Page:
This might seem like a deceptively simple question, but it’s one you need to ask yourself, immediately. You might have tried to make it as an entrepreneur, but you haven’t been able to make any breakthroughs. Maybe you’re ready to throw in the towel, or maybe you’ve found that you need to put your dreams on hold for a while.
There could be a host of scenarios at work, and there’s nothing wrong with any of these. But, it’s important for you to know exactly where you stand so that you can make decisions. You’ll need to decide to make changes in your marketing strategies, leave certain types of marketing strategies alone, or leave everything alone.
2. Am I ready to position myself on a broader scale?
There comes a point where you’ve got to decide to stop functioning as the “Little entrepreneur or agency that could.” You’ve got to evolve a boutique brand that others take seriously.
This means that you’ve got to decide to take on the teaching/consultant role. You’ll do this when you decide what needs to be taught, what industry issues need to be addressed, and how you’re going to tackle the issues on your marketing platforms.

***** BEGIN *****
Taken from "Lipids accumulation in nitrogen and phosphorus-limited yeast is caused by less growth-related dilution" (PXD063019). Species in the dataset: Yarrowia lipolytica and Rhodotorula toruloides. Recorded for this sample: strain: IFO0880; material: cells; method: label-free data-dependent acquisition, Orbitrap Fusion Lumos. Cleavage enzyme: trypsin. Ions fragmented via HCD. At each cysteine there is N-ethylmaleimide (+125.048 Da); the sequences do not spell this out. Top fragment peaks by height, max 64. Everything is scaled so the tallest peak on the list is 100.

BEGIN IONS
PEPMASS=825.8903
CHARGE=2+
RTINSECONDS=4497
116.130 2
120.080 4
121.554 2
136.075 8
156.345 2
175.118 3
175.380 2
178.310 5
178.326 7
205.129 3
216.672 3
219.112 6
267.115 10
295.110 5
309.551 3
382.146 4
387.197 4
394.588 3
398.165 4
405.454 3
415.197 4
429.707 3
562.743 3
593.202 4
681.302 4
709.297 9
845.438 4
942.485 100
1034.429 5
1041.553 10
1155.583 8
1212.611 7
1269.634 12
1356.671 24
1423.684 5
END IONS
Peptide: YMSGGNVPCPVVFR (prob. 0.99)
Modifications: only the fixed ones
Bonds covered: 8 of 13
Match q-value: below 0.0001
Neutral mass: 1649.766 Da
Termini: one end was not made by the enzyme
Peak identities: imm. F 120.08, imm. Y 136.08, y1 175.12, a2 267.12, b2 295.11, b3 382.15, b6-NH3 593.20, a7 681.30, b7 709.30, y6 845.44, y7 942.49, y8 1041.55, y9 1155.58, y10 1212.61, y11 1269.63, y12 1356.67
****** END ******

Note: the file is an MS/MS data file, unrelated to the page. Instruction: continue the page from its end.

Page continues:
3. Am I still struggling with my value proposition?
Figuring out what your value proposition can often feel like hitting a moving target. That’s because your value will evolve and expand as you begin to evolve. Also, you’ll find that industry problems that needed to be solved in the past have now become obsolete.
Now, you’re stuck trying to figure out the new problems and how you’re best suited to solve those problems for your client. Or, maybe you’ve never been able to put a finger on what your value proposition is.
If any of these are the case, then now is the time to set aside time to brainstorm, and get to know yourself professionally all over again.
The entire point of marketing is to attract leads (or new clients) into your marketing funnel. The more opportunities you give yourself, and the more unified your marketing message is, the greater chance you’ll have for realizing conversions.